|A Kid, a Cardboard Arcade, and a Champion for a Cause – Why Everyone Needs a ‘Nirvan’||Want More Innovation? Start with Your Business Culture|
It’s Raining Marketing Bullshit
It’s a marketing crap explosion out there. There is too much content and jargon-laden stuff chasing too little mindshare. In 2010, Google’s then CEO, Eric Schmidt, proclaimed that there is more content created every two days than in all of human history up through 2003. More recently, IBM stated that 90% of content today was created in the last two years alone. Holy data shit-storm!
It gets worse. The annual Edelman Trust Barometer continues to show a steady decline in customer trust of companies. And along with the decline in trust, we have a growing deficit in attention span. We’re on social overload and it isn’t pretty.
There is just too much out there and we’re filtering for our very survival. That means way too much information is being created and yet, simultaneously, we’re facing a paucity of meaningful marketing. Data does not mean information and it certainly doesn’t mean “meaningful.” It’s getting harder and harder to cut through the noise.
Does This Customer Advocacy Make my Marketing Data Look ‘Big’?
Against this backdrop of marketing ‘Big data,” and its corollary (little relevance and, thus, “who gives a crap?”), marketers are fighting to be heard. This can a good thing – it forces companies to rethink how they are communicating. It’s time to change the marketing ‘game’ to one that is more human, relevant and purposeful. And no – by the way – I don’t want a relationship with you just because I liked your Facebook page. Seriously – I wouldn’t put up with stalker behavior in a date; why would I put up with it from a ‘brand’ that thinks I want to interact with my laundry detergent (coffee, toothpaste, whatever) on Twitter while watching TV. Nope.
The New ‘Buying Journey’
Additionally, the buyer’s journey has changed. According to Forrester (October 2012), buyers are approximately 67% – 90% through their decision-making process by the time they contact the company for information. That means they are doing self-directed searches, talking to their networks and getting information from your detractors and advocates. What is the net sentiment for your company? This has huge implications for why advocacy matters today. Forrester’s data shows that 94% of us trust advocates compared to 18% of us who trust influencers. Why? Because unpaid advocates are believed to be “people like me.” That matters when it comes to trust. I sure don’t trust corporate spokespeople and media ‘influencers,’ but I trust people just like me.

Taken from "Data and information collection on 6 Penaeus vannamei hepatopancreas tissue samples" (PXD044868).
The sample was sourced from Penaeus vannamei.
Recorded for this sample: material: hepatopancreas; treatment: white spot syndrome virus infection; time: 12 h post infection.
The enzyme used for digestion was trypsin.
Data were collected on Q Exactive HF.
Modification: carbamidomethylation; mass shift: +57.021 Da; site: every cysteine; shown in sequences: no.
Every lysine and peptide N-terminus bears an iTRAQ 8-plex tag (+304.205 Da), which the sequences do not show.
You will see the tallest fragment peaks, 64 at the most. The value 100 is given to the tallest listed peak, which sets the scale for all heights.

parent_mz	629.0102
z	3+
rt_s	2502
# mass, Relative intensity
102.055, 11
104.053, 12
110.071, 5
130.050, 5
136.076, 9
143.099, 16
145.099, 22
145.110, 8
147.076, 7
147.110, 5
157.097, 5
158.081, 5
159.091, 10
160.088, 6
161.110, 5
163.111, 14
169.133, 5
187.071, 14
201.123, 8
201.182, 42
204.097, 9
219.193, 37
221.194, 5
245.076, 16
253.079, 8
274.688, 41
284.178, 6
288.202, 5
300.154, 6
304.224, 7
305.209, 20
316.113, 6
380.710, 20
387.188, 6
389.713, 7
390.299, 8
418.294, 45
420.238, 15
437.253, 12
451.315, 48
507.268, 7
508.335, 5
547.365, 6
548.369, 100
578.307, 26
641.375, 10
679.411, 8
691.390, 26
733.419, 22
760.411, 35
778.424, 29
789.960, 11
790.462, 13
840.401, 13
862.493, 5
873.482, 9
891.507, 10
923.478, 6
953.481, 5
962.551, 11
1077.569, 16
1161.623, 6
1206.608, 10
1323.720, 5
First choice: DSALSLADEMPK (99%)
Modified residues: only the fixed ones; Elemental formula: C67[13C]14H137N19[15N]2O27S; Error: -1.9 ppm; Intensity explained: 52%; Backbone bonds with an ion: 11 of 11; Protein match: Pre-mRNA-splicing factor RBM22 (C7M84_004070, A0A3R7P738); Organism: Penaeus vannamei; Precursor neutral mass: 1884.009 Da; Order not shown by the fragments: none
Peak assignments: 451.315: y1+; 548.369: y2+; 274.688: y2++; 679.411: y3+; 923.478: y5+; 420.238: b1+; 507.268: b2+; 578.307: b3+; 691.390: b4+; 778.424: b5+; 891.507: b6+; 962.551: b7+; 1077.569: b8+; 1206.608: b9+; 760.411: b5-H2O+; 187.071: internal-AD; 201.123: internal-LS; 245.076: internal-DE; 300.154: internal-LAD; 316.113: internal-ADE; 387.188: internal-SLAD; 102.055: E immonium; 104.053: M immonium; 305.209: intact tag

Humanize Like Your Success Depends on it (Psst! It Does)
While there are a lot of ways to humanize your company and content, here are three ways to stand out.
Use Story Marketing.
Tell simple stories. Humans are storytelling animals. Stories simplify and cut through the noise in ways that data alone cannot. According to Jennifer Aaker at Stanford’s Graduate School of Business, stories are remembered up to 22X more than facts alone (Stanford studies). Stories give us reasons to care where facts fail. Neuromarketing – the intersection of neuroscience and marketing – tells us that humans make decisions with emotions and use facts to justify the decisions. Yep – emotions are critical. Stories that answer “why,” and that tell your market who you are and what you care about are more powerful and meaningful. Even in B2B. It’s time for business to stop thinking it is above the rules. Most of us don’t check our humanity at the door when we go into a work building. Surveys show that 92.3% of audiences are, in fact, made up of people (we really don’t know about the rest)!
Related to stories, companies today need to elevate the discussion of what they do to a discussion of who they are. It’s not about products and services today; it’s about standing for a purpose that is bigger than the company. For Zappo’s, it’s delivering happiness and great customer service no matter what it takes. For Patagonia, it’s the environment. For IBM, it’s being part of an ecosystem that creates a smarter, better planet with technology. Find your higher purpose, and you’ll connect in a more meaningful way. Products and services come and go – movements have longevity.
Think Upside Down.
Turn assumptions on their heads. Once we’ve seen or heard new messages, we acclimate to a pattern. Over time, the novelty factor wears off. So what better way to shift expectations than to flip them occasionally? If people expect serious, give them humor. If people expect humor, change the message frequently. Humor is human, and it is one of the best devices for communicating because it operates as an incredibly effective pattern disruption technique. If I’m talking at you for a few minutes, your brain adapts and filters what I am saying until I do something – anything – that shifts your expectations and disrupts the expected pattern – a joke, a story, an exercise, etc. Then, your attention increases greatly. Humor gets around the intellectual ‘facts’ filter. Once I make you laugh, your attention is high and your filter is down. I am now able to get my messages through in a way I could not before.